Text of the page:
In brief: Robo designated driver, Thanksgiving casualties, Bigfoot erotica and more

Tony will soon be cruising the streets of Crozet.
Courtesy Albemarle County Tony will soon be cruising the streets of Crozet. Courtesy Albemarle County

Tony the self-driving shuttle

Perrone Robotics cranked up the driverless vehicle heat last week with the awkwardly acronymed Tony—TO Navigate You—which will soon be autonomously tooling around Crozet.

In a partnership with Albemarle County and JAUNT—Jefferson Area UNited Transportation, another awkward acronym—Perrone will test drive the shuttle near its facility in Crozet before it begins an official route in March, and JAUNT will lend its transit expertise.

Albemarle is ponying up $238,000 for the vehicle, Perrone $271,000 and JAUNT $108,000 for insurance and a trained operator, who will be onboard as an “ambassador,” but be prepared to step in if the six-seater needs a real driver.

The fixed route in Crozet has not yet been determined. May we suggest a pub crawl route from Starr Hill Brewery to Crozet Pizza to Pro Re Nata?


Quote of the week

“Quite honestly, if people don’t want a successful governor and a good representative of his constituents to come to speak at the University of Virginia, I don’t give a damn.”Robert Andrews, chair of UVA’s College Republicans, on hosting George Allen, whose past racial insensitivity—including the infamous 2006 “macaca” moment—drew concern from minority student leadership, the Cav Daily reports


In brief

Councilors want raise

Mayor Nikuyah Walker wants to ask the General Assembly to allow City Council to change its charter and determine its own salaries. Currently councilors make $18,000, and the mayor gets $20,000, which limits who can afford to serve. Council will hold a public hearing at its December 3 meeting.

Toscano not Pelosi-ing

Delegate David Toscano, the Virginia House minority leader, says he’ll resign the leadership position after the 2019 session because it takes too much time. Toscano, 68, has led the Dems since 2011, and says he’ll still seek reelection to the 57th District.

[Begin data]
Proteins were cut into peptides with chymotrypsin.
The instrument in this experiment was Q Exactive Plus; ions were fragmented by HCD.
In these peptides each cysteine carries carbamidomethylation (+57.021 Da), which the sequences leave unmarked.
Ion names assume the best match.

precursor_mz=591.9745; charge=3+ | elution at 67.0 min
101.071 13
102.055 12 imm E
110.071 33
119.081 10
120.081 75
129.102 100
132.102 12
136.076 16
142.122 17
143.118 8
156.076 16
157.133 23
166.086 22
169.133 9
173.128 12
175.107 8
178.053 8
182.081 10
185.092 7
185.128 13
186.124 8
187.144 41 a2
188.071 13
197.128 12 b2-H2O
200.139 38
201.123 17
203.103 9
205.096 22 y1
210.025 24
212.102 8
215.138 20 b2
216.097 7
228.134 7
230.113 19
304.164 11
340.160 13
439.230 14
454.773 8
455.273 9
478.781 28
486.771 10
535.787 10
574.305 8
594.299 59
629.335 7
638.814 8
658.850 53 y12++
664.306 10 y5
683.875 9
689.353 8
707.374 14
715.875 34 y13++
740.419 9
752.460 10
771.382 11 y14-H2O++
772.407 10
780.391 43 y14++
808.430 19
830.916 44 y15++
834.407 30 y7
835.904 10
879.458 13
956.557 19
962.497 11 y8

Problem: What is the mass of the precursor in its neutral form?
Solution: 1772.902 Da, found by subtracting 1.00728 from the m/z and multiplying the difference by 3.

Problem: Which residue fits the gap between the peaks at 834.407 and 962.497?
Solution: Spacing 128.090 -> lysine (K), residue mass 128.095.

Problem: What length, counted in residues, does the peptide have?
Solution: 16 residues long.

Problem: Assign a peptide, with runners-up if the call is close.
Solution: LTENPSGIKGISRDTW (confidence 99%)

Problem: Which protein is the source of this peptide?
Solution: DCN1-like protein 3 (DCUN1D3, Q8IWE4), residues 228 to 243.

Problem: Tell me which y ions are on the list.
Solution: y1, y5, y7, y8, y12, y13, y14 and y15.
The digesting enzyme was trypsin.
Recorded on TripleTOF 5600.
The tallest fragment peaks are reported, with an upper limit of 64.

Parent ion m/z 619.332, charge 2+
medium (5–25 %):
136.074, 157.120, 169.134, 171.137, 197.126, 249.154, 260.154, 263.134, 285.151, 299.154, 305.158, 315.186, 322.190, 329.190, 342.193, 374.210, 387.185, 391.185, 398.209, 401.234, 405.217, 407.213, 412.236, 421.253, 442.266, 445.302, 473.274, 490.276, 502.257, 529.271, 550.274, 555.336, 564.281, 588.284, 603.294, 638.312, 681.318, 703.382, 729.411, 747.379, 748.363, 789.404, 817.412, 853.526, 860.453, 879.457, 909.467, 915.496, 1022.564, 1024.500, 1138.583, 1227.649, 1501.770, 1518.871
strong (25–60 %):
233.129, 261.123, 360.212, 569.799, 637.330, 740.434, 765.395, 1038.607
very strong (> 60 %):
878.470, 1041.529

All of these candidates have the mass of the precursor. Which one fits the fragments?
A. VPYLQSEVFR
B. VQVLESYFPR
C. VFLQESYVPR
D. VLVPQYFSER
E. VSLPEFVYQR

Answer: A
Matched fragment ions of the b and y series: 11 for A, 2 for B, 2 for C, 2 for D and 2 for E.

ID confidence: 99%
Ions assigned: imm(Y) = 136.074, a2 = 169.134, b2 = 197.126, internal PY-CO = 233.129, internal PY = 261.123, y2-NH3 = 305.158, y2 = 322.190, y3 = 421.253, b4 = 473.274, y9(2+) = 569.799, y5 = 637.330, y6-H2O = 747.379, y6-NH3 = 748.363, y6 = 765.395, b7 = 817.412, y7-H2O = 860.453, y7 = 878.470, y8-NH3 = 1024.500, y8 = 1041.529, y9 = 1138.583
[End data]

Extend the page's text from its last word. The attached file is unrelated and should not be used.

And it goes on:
Uninviting Johnny Reb

After a petition to remove another local Confederate monument from Court Square—one that this time falls on county property and is dubbed Johnny Reb—the Albemarle Board of Supervisors has asked for legislation that would allow it to move the statue.

Uninviting Mike Signer

Members of the Thomas Jefferson Planning District Commission want City Councilor Mike Signer off its board after they say he missed their past four meetings. In an email to the Daily Progress, Signer said his 4-year-old twins and other family members have kept him busy, and that councilors frequently miss their engagements. Wrote Signer, “Mayor Walker, for instance, has missed several council meetings this year.”

More Bigfoot jokes

“Saturday Night Live” actor Mikey Day threw on a taupe jacket and colored his hair gray November 17 as he took on the persona of 5th District Representative Denver Riggleman, who’s gotten plenty of national attention for being an alleged “devotee to Bigfoot erotica.” Said Day as Riggleman, “As I’ve said 500 times before, that picture was a joke between buds, and I’m not into that stuff.”

Caregiver con

Former caretaker Tia Daniels will serve three years in jail for stealing over $12,000 worth of heirloom jewelry and money from 98-year-old Albemarle woman Evelyn Goodman. Daniels also duped the elderly woman’s daughter into giving her money for a Habitat for Humanity house by creating fake correspondence with the charity, according to Albemarle Commonwealth’s Attorney Robert Tracci.


Deadly Thanksgiving

The Charlottesville Fire Department is hoping to keep holiday cooks across the city from burning their houses down while preparing their turkey and pumpkin pies.

“Thanksgiving is the peak day for home cooking fires,” when nearly four times as many occur than on any other day, according to a press release sent by Battalion Chief Joe Phillips.

Fire crews across the nation respond to an estimated 172,100 cooking-related fires per year, for an average of 471 per day. These easily avoided incinerations have caused an average number of 530 deaths, 5,270 injuries, and $1 billion in property damage each year, according to Phillips.

City firefighters encouraging holiday cooks to keep flammable items like oven mitts and towels away from the stovetop, wear short sleeves or roll up their sleeves while in the kitchen, always have a properly fitting lid nearby to smother flames coming from a pot or pan, and, in the case of an oven fire, turn the heat off and keep the oven door closed so flames don’t spread.

And deep-fried turkeys can be deadly as well. The National Fire Protection Safety Association discourages the use of the hot-oil devices, which it says kills five people, injures 60, and destroys 900 homes a year.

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